Gazprom, the world's most corrupt energy company, has been lobbying furiously in Brussels for EU-wide legislation to curb fracking. Particularly the Russians have been targeting shale gas exploration in Poland. The Russians have evidently also been sponsoring a number of "experts" who have written down Polish shale gas hopes in western media:
The Polish intelligence
service (ABW) warned in a declassified report last year that Russian spies are
engaged in widespread espionage operations targeting Poland's shale projects. --
"There have been a number of very poor bore holes so far," said Mr Poprawa,
now at the Energy Studies Institute in Warsaw. "This has to be admitted, but it
was mostly due to lack of experience by PGNiG [Poland's gas leader] rather than
the geology. We need at least 100 lateral drills to reach any conclusion. So far
there have only been six."
Poland may not be the next Norway - the fond hope of foreign minister Radek
Sikorski - and its failure to draw up a legal regime that is remotely fit for
purpose threatens an exodus of foreign explorers. But anti-frackers have also
been too quick to write the epitaph of Poland's shale drive. --
"We have already proved 12 to 18 trillion cubic feet of recoverable gas in
our bloc. We are delighted," said San Leon's Mr Fanning. That alone is two years
of Polish imports. ExxonMobil's widely reported withdrawal from Poland has been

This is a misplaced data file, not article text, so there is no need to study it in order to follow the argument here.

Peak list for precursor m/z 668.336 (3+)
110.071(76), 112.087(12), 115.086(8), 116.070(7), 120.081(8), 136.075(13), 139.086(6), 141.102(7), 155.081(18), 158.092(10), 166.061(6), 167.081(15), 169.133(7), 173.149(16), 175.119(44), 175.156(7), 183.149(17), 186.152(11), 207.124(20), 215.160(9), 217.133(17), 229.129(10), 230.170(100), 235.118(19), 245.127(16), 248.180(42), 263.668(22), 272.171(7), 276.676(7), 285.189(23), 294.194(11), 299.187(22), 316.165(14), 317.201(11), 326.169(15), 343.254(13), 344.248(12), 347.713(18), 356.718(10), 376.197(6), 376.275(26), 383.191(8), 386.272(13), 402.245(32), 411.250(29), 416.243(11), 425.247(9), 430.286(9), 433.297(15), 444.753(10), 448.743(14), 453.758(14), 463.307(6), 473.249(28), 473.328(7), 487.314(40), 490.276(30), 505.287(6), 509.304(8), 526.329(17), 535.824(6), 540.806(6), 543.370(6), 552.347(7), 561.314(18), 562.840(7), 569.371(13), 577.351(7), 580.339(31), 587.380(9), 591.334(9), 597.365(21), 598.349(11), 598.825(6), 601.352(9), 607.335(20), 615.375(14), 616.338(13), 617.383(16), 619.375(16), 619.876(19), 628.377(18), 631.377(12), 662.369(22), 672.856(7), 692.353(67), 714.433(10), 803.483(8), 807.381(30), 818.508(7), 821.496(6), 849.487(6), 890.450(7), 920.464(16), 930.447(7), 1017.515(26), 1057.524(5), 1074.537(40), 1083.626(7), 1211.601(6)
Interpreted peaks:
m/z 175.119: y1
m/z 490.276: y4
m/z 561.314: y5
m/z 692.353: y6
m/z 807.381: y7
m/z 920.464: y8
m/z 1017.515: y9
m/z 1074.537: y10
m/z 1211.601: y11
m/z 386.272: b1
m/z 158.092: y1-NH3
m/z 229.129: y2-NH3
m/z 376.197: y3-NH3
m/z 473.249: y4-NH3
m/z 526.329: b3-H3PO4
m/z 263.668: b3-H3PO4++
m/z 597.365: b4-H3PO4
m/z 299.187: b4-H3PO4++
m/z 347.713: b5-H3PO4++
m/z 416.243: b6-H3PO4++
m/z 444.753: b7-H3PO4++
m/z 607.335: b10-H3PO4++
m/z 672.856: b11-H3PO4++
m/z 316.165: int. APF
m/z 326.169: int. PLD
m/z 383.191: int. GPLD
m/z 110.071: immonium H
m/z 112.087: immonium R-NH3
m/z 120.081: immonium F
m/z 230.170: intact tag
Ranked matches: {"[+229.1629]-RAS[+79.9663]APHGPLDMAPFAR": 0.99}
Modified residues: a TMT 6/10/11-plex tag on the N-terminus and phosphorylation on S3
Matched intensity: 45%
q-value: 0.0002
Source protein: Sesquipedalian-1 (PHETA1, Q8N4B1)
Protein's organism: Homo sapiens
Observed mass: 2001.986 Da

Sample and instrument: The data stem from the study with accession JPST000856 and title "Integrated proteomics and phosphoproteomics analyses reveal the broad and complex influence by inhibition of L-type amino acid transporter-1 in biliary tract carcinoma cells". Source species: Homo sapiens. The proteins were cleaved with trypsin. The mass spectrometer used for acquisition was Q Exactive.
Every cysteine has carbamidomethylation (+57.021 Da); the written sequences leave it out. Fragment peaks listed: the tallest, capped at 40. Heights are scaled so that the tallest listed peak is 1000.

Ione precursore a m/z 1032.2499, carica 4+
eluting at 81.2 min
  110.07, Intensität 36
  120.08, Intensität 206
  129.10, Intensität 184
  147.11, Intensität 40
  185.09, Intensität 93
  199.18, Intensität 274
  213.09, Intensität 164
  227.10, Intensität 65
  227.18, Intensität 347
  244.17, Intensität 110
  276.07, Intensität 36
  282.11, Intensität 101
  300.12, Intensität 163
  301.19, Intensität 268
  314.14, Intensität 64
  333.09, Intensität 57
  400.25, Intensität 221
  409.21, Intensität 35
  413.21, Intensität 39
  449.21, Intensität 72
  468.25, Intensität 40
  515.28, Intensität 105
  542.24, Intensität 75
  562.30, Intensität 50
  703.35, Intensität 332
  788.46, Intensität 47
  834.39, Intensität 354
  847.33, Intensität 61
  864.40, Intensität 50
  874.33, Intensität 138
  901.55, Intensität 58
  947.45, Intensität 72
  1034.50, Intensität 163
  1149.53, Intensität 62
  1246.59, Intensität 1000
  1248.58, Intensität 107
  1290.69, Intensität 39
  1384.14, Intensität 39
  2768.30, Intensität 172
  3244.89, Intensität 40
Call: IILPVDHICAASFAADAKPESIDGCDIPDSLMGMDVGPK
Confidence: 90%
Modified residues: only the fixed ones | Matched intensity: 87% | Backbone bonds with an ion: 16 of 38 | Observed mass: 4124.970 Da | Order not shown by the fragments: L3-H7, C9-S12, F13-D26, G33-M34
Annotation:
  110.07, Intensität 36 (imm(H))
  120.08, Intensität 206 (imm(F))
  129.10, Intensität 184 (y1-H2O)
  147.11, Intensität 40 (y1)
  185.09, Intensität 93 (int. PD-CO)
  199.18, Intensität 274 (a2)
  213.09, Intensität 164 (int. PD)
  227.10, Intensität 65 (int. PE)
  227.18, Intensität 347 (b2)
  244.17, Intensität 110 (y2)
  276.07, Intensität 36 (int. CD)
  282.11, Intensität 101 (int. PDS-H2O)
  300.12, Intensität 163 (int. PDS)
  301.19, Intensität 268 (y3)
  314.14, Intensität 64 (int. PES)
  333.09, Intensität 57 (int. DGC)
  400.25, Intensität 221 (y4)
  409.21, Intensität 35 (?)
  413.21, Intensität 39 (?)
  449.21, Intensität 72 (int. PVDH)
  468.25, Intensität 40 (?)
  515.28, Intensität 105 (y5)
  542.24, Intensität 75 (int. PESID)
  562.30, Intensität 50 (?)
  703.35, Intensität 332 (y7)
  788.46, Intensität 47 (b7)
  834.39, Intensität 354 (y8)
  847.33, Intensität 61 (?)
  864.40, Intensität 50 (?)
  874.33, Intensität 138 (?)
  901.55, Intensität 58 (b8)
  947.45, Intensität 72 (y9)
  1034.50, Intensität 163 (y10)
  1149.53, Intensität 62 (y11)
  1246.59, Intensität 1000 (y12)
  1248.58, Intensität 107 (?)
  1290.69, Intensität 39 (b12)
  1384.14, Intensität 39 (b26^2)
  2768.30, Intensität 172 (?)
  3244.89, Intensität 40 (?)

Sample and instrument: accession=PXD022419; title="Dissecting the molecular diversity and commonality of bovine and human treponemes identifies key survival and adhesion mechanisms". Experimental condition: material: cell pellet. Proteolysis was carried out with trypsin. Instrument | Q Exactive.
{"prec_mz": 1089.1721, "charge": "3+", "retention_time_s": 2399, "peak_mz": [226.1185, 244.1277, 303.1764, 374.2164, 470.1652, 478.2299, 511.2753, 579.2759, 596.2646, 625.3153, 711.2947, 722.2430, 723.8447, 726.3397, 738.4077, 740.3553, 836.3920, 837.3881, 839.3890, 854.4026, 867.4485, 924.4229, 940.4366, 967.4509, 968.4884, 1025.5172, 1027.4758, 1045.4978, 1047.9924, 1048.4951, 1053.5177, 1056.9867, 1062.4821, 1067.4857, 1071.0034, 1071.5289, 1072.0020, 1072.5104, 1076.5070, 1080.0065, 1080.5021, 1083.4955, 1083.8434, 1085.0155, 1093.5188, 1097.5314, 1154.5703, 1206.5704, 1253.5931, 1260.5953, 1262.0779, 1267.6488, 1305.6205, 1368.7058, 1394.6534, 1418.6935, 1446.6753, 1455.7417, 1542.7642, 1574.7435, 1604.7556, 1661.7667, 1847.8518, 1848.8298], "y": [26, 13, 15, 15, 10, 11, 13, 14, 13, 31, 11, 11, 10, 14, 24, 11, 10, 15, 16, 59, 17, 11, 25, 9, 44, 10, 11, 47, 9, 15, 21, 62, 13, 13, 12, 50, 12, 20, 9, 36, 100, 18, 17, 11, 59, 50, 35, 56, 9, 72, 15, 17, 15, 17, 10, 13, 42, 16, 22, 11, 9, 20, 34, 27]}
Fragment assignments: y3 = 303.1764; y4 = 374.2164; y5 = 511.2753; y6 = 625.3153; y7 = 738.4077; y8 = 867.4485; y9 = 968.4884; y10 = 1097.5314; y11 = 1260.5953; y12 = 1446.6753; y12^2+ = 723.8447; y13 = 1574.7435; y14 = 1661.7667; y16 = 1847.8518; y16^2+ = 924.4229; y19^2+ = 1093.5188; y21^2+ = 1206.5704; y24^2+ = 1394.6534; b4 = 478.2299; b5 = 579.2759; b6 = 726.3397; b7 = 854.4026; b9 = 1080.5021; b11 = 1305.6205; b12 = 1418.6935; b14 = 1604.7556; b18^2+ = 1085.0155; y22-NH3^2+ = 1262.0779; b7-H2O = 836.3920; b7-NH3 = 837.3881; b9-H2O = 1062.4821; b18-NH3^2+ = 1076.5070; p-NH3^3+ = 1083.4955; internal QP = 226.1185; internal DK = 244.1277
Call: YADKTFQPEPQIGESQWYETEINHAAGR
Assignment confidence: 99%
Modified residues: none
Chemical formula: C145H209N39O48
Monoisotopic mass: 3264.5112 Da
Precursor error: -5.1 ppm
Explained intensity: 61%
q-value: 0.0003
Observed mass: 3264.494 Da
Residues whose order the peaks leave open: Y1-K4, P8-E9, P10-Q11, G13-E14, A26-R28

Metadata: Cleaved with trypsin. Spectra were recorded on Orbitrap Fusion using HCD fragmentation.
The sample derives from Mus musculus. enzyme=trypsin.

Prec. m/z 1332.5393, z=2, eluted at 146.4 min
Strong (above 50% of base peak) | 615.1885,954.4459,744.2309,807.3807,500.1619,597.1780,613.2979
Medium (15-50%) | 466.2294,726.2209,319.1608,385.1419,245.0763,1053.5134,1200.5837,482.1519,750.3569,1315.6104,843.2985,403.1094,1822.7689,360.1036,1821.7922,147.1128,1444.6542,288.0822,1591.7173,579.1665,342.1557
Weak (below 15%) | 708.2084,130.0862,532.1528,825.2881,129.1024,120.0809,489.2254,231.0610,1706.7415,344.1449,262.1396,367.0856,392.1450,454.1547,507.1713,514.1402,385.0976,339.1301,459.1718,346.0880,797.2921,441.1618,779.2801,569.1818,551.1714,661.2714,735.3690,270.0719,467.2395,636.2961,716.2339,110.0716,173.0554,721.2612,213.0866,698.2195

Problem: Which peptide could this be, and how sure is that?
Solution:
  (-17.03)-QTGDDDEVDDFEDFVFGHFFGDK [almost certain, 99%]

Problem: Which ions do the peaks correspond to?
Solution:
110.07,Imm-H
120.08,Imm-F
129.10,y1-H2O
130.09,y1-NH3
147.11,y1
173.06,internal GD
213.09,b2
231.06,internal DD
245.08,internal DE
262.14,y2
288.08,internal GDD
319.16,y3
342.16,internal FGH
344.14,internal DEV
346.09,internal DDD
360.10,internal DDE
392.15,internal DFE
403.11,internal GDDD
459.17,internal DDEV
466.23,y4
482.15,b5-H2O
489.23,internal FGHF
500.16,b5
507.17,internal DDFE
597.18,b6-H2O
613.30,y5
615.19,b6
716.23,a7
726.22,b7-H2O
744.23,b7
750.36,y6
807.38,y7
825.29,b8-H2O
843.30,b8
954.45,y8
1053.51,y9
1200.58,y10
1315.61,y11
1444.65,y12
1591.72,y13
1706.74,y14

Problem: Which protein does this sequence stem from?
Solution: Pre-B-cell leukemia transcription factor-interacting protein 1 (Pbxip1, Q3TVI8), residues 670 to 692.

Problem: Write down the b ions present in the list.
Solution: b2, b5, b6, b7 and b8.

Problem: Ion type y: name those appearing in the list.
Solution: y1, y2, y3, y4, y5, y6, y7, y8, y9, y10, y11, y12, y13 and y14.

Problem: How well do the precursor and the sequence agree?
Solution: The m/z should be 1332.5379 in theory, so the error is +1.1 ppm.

from the Lublin Basin to the south, an entirely different story. "Nobody is
pulling out of the Baltic Basin," he said.
Mr Fanning said it is a "fallacy" that Polish shale gas is unusually hard to
extract. "The rocks are 2,500 to 4,000 metres deep, which is not so different
from the US. Even if they are deeper, there is more pressure, so you get more
gas. It balances out.
"The catalyst that is missing in Poland is sheer intensity of drilling. You
need 60 wells in each area to find the right 'recipe', and until you start
fracking you are just guessing. There have been only three or four horizontal
fracks in the country so far."
The authorities have not made it easy. "Everything has been far too slow. The
higher levels of the government are committed, but once you go lower, you get
bogged down in the old Communist bureaucracy. It took a year to get permission
just to drill deeper, so we had to stop and wait. This was very irritating, but
it has been cleared up now."
Read the entire article here